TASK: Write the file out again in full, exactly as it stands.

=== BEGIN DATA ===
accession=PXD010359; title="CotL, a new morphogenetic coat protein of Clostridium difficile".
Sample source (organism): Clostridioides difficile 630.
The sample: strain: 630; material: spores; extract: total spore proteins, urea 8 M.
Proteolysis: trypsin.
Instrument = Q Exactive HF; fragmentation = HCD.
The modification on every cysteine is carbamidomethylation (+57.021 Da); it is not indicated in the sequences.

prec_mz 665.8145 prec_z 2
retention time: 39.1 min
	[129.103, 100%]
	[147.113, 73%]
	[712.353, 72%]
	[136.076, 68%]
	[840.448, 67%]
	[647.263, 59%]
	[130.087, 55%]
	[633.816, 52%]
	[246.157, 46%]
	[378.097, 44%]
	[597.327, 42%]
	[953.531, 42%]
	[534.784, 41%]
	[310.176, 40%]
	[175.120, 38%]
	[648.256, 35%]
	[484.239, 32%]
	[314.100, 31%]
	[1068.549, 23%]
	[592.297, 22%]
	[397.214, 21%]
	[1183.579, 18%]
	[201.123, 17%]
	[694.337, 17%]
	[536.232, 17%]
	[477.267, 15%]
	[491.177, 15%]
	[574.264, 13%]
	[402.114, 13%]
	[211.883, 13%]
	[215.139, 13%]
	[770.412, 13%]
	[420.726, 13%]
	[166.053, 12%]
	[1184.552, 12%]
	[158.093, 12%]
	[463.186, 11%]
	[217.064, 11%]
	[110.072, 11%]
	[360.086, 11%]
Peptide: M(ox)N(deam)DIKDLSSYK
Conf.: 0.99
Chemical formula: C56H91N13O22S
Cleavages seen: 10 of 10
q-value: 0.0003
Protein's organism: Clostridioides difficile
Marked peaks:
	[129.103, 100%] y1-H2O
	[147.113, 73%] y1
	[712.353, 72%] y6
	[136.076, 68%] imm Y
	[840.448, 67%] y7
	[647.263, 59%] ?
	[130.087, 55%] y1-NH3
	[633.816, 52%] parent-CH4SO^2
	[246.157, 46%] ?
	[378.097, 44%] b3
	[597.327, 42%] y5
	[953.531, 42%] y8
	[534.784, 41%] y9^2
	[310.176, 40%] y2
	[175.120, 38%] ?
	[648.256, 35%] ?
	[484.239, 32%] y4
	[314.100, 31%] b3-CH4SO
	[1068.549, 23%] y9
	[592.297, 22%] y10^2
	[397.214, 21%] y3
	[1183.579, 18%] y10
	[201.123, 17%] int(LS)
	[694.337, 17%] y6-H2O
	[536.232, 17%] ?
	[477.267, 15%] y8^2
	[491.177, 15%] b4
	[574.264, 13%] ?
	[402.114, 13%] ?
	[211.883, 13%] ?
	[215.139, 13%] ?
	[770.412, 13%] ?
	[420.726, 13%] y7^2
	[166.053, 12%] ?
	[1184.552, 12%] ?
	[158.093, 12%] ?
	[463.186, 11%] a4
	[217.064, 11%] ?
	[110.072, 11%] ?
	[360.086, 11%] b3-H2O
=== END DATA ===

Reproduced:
accession=PXD010359; title="CotL, a new morphogenetic coat protein of Clostridium difficile".
Sample source (organism): Clostridioides difficile 630.
The sample: strain: 630; material: spores; extract: total spore proteins, urea 8 M.
Proteolysis: trypsin.
Instrument = Q Exactive HF; fragmentation = HCD.
The modification on every cysteine is carbamidomethylation (+57.021 Da); it is not indicated in the sequences.

prec_mz 665.8145 prec_z 2
retention time: 39.1 min
	[129.103, 100%]
	[147.113, 73%]
	[712.353, 72%]
	[136.076, 68%]
	[840.448, 67%]
	[647.263, 59%]
	[130.087, 55%]
	[633.816, 52%]
	[246.157, 46%]
	[378.097, 44%]
	[597.327, 42%]
	[953.531, 42%]
	[534.784, 41%]
	[310.176, 40%]
	[175.120, 38%]
	[648.256, 35%]
	[484.239, 32%]
	[314.100, 31%]
	[1068.549, 23%]
	[592.297, 22%]
	[397.214, 21%]
	[1183.579, 18%]
	[201.123, 17%]
	[694.337, 17%]
	[536.232, 17%]
	[477.267, 15%]
	[491.177, 15%]
	[574.264, 13%]
	[402.114, 13%]
	[211.883, 13%]
	[215.139, 13%]
	[770.412, 13%]
	[420.726, 13%]
	[166.053, 12%]
	[1184.552, 12%]
	[158.093, 12%]
	[463.186, 11%]
	[217.064, 11%]
	[110.072, 11%]
	[360.086, 11%]
Peptide: M(ox)N(deam)DIKDLSSYK
Conf.: 0.99
Chemical formula: C56H91N13O22S
Cleavages seen: 10 of 10
q-value: 0.0003
Protein's organism: Clostridioides difficile
Marked peaks:
	[129.103, 100%] y1-H2O
	[147.113, 73%] y1
	[712.353, 72%] y6
	[136.076, 68%] imm Y
	[840.448, 67%] y7
	[647.263, 59%] ?
	[130.087, 55%] y1-NH3
	[633.816, 52%] parent-CH4SO^2
	[246.157, 46%] ?
	[378.097, 44%] b3
	[597.327, 42%] y5
	[953.531, 42%] y8
	[534.784, 41%] y9^2
	[310.176, 40%] y2
	[175.120, 38%] ?
	[648.256, 35%] ?
	[484.239, 32%] y4
	[314.100, 31%] b3-CH4SO
	[1068.549, 23%] y9
	[592.297, 22%] y10^2
	[397.214, 21%] y3
	[1183.579, 18%] y10
	[201.123, 17%] int(LS)
	[694.337, 17%] y6-H2O
	[536.232, 17%] ?
	[477.267, 15%] y8^2
	[491.177, 15%] b4
	[574.264, 13%] ?
	[402.114, 13%] ?
	[211.883, 13%] ?
	[215.139, 13%] ?
	[770.412, 13%] ?
	[420.726, 13%] y7^2
	[166.053, 12%] ?
	[1184.552, 12%] ?
	[158.093, 12%] ?
	[463.186, 11%] a4
	[217.064, 11%] ?
	[110.072, 11%] ?
	[360.086, 11%] b3-H2O